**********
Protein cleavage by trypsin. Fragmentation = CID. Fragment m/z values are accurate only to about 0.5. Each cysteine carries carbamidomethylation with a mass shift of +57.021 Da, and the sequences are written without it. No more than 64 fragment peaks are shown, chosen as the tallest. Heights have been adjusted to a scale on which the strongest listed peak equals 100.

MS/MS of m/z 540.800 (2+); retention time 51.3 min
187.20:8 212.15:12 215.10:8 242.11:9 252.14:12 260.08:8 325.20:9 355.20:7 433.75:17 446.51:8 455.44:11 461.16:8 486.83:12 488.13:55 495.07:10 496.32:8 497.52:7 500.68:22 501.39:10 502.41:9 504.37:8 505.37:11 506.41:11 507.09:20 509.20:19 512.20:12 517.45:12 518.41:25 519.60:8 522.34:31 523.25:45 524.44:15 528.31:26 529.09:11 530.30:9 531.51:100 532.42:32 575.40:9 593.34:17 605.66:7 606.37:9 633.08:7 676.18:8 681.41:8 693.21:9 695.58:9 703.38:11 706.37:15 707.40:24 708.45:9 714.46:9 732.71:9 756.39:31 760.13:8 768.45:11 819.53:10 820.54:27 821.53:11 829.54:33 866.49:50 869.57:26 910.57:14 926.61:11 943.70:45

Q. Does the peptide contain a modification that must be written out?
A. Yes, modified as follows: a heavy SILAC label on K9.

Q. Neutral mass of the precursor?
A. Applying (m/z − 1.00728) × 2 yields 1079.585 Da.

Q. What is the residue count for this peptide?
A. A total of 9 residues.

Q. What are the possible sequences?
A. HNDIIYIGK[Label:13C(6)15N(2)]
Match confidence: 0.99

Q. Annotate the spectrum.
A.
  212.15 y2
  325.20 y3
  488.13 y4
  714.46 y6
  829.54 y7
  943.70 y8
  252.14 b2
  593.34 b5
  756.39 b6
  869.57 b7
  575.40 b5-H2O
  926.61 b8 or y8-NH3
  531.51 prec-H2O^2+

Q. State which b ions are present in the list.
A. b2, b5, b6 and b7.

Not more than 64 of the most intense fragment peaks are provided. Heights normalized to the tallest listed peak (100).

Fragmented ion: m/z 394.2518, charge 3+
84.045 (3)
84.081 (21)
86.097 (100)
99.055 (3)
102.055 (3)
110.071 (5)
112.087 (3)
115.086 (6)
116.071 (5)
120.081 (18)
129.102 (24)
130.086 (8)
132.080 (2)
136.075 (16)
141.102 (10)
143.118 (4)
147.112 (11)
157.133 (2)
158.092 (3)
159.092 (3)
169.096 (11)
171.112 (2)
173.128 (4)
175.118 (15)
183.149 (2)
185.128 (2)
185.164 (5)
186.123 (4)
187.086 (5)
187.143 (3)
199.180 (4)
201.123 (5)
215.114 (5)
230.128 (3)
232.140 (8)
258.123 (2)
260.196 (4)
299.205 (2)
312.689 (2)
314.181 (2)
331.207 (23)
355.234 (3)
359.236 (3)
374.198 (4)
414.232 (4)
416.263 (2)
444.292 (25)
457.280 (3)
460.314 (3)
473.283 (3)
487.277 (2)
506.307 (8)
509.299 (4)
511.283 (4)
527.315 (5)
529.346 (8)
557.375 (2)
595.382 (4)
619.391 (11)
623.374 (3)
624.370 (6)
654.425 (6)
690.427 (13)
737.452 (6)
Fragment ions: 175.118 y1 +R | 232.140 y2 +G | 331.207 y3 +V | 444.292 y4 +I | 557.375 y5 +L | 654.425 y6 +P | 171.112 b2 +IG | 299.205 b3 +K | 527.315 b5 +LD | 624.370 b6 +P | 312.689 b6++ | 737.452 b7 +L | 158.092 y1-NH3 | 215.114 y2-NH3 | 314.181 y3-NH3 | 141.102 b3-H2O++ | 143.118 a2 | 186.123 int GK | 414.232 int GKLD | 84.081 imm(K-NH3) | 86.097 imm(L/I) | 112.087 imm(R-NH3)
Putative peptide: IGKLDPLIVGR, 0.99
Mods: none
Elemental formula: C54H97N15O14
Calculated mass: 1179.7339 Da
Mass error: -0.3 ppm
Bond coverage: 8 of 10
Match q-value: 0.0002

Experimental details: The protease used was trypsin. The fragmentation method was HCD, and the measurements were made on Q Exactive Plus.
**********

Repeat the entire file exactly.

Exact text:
Protein cleavage by trypsin. Fragmentation = CID. Fragment m/z values are accurate only to about 0.5. Each cysteine carries carbamidomethylation with a mass shift of +57.021 Da, and the sequences are written without it. No more than 64 fragment peaks are shown, chosen as the tallest. Heights have been adjusted to a scale on which the strongest listed peak equals 100.

MS/MS of m/z 540.800 (2+); retention time 51.3 min
187.20:8 212.15:12 215.10:8 242.11:9 252.14:12 260.08:8 325.20:9 355.20:7 433.75:17 446.51:8 455.44:11 461.16:8 486.83:12 488.13:55 495.07:10 496.32:8 497.52:7 500.68:22 501.39:10 502.41:9 504.37:8 505.37:11 506.41:11 507.09:20 509.20:19 512.20:12 517.45:12 518.41:25 519.60:8 522.34:31 523.25:45 524.44:15 528.31:26 529.09:11 530.30:9 531.51:100 532.42:32 575.40:9 593.34:17 605.66:7 606.37:9 633.08:7 676.18:8 681.41:8 693.21:9 695.58:9 703.38:11 706.37:15 707.40:24 708.45:9 714.46:9 732.71:9 756.39:31 760.13:8 768.45:11 819.53:10 820.54:27 821.53:11 829.54:33 866.49:50 869.57:26 910.57:14 926.61:11 943.70:45

Q. Does the peptide contain a modification that must be written out?
A. Yes, modified as follows: a heavy SILAC label on K9.

Q. Neutral mass of the precursor?
A. Applying (m/z − 1.00728) × 2 yields 1079.585 Da.

Q. What is the residue count for this peptide?
A. A total of 9 residues.

Q. What are the possible sequences?
A. HNDIIYIGK[Label:13C(6)15N(2)]
Match confidence: 0.99

Q. Annotate the spectrum.
A.
  212.15 y2
  325.20 y3
  488.13 y4
  714.46 y6
  829.54 y7
  943.70 y8
  252.14 b2
  593.34 b5
  756.39 b6
  869.57 b7
  575.40 b5-H2O
  926.61 b8 or y8-NH3
  531.51 prec-H2O^2+

Q. State which b ions are present in the list.
A. b2, b5, b6 and b7.

Not more than 64 of the most intense fragment peaks are provided. Heights normalized to the tallest listed peak (100).

Fragmented ion: m/z 394.2518, charge 3+
84.045 (3)
84.081 (21)
86.097 (100)
99.055 (3)
102.055 (3)
110.071 (5)
112.087 (3)
115.086 (6)
116.071 (5)
120.081 (18)
129.102 (24)
130.086 (8)
132.080 (2)
136.075 (16)
141.102 (10)
143.118 (4)
147.112 (11)
157.133 (2)
158.092 (3)
159.092 (3)
169.096 (11)
171.112 (2)
173.128 (4)
175.118 (15)
183.149 (2)
185.128 (2)
185.164 (5)
186.123 (4)
187.086 (5)
187.143 (3)
199.180 (4)
201.123 (5)
215.114 (5)
230.128 (3)
232.140 (8)
258.123 (2)
260.196 (4)
299.205 (2)
312.689 (2)
314.181 (2)
331.207 (23)
355.234 (3)
359.236 (3)
374.198 (4)
414.232 (4)
416.263 (2)
444.292 (25)
457.280 (3)
460.314 (3)
473.283 (3)
487.277 (2)
506.307 (8)
509.299 (4)
511.283 (4)
527.315 (5)
529.346 (8)
557.375 (2)
595.382 (4)
619.391 (11)
623.374 (3)
624.370 (6)
654.425 (6)
690.427 (13)
737.452 (6)
Fragment ions: 175.118 y1 +R | 232.140 y2 +G | 331.207 y3 +V | 444.292 y4 +I | 557.375 y5 +L | 654.425 y6 +P | 171.112 b2 +IG | 299.205 b3 +K | 527.315 b5 +LD | 624.370 b6 +P | 312.689 b6++ | 737.452 b7 +L | 158.092 y1-NH3 | 215.114 y2-NH3 | 314.181 y3-NH3 | 141.102 b3-H2O++ | 143.118 a2 | 186.123 int GK | 414.232 int GKLD | 84.081 imm(K-NH3) | 86.097 imm(L/I) | 112.087 imm(R-NH3)
Putative peptide: IGKLDPLIVGR, 0.99
Mods: none
Elemental formula: C54H97N15O14
Calculated mass: 1179.7339 Da
Mass error: -0.3 ppm
Bond coverage: 8 of 10
Match q-value: 0.0002

Experimental details: The protease used was trypsin. The fragmentation method was HCD, and the measurements were made on Q Exactive Plus.